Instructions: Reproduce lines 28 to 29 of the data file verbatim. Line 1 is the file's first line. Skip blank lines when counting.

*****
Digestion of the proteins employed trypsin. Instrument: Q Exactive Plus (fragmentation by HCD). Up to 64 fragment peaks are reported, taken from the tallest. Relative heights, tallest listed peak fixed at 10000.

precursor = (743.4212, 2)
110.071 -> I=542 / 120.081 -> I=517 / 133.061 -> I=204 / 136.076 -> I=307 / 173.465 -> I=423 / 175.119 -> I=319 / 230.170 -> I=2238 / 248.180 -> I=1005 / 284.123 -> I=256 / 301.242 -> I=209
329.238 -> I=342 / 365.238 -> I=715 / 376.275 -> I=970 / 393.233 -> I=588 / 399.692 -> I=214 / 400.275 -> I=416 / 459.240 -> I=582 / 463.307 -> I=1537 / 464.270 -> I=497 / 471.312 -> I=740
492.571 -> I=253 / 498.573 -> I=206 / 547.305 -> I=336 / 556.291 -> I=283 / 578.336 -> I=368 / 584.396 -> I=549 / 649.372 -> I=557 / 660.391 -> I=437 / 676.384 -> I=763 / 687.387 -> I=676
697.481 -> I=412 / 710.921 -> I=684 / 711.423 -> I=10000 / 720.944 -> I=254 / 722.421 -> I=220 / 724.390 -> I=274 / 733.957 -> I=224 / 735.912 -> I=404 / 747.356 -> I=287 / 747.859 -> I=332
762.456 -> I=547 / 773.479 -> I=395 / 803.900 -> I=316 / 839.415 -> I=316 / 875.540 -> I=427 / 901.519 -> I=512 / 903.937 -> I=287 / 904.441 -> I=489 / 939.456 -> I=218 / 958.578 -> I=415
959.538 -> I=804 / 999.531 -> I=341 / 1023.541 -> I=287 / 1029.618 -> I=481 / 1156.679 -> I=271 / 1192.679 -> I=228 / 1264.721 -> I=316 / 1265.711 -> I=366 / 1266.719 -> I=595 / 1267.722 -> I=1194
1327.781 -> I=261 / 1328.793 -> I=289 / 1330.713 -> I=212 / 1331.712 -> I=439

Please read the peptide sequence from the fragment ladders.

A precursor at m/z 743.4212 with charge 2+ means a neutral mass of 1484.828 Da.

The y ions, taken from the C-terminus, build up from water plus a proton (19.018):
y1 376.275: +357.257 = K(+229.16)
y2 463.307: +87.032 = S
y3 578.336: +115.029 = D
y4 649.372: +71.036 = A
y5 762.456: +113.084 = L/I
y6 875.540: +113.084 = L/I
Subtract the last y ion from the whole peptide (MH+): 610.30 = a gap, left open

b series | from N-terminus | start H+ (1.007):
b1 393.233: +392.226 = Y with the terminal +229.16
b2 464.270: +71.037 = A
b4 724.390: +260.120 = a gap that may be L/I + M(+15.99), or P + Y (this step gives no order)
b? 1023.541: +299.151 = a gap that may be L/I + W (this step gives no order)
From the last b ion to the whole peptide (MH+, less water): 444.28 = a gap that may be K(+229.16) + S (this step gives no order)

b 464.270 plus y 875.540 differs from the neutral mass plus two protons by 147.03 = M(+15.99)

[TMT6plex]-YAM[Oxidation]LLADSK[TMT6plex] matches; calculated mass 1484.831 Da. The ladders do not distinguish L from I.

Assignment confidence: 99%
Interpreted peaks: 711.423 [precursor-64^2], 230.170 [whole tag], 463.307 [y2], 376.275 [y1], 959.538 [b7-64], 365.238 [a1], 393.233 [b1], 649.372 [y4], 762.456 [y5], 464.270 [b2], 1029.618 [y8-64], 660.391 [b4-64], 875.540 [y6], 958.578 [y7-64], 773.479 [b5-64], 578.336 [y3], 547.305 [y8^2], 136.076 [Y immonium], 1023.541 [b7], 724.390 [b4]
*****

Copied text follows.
Assignment confidence: 99%
Interpreted peaks: 711.423 [precursor-64^2], 230.170 [whole tag], 463.307 [y2], 376.275 [y1], 959.538 [b7-64], 365.238 [a1], 393.233 [b1], 649.372 [y4], 762.456 [y5], 464.270 [b2], 1029.618 [y8-64], 660.391 [b4-64], 875.540 [y6], 958.578 [y7-64], 773.479 [b5-64], 578.336 [y3], 547.305 [y8^2], 136.076 [Y immonium], 1023.541 [b7], 724.390 [b4]